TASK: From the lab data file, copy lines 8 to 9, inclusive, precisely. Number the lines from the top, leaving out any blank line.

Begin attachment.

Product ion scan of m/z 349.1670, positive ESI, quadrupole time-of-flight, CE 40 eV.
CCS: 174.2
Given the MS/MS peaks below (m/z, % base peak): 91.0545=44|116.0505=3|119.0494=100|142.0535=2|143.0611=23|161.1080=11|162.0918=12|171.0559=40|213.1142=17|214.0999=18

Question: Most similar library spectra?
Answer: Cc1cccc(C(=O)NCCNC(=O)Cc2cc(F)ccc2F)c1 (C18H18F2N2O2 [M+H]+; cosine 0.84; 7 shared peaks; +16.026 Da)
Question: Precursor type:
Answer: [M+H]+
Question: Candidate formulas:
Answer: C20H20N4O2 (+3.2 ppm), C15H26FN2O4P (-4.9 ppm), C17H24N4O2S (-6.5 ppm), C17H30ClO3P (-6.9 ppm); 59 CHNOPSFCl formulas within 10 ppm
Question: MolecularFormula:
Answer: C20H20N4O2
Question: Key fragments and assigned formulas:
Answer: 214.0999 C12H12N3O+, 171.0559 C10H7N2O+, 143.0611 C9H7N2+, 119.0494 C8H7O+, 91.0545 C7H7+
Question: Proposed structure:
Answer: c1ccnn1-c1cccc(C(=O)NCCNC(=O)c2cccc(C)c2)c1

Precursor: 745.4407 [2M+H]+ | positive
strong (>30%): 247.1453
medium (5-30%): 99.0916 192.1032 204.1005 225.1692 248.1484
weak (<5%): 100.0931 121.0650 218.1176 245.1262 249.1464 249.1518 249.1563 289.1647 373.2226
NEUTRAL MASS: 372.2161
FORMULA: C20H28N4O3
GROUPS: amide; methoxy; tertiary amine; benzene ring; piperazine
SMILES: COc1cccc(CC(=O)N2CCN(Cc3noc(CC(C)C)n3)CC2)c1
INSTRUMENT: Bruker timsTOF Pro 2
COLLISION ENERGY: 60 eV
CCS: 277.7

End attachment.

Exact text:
Question: Candidate formulas:
Answer: C20H20N4O2 (+3.2 ppm), C15H26FN2O4P (-4.9 ppm), C17H24N4O2S (-6.5 ppm), C17H30ClO3P (-6.9 ppm); 59 CHNOPSFCl formulas within 10 ppm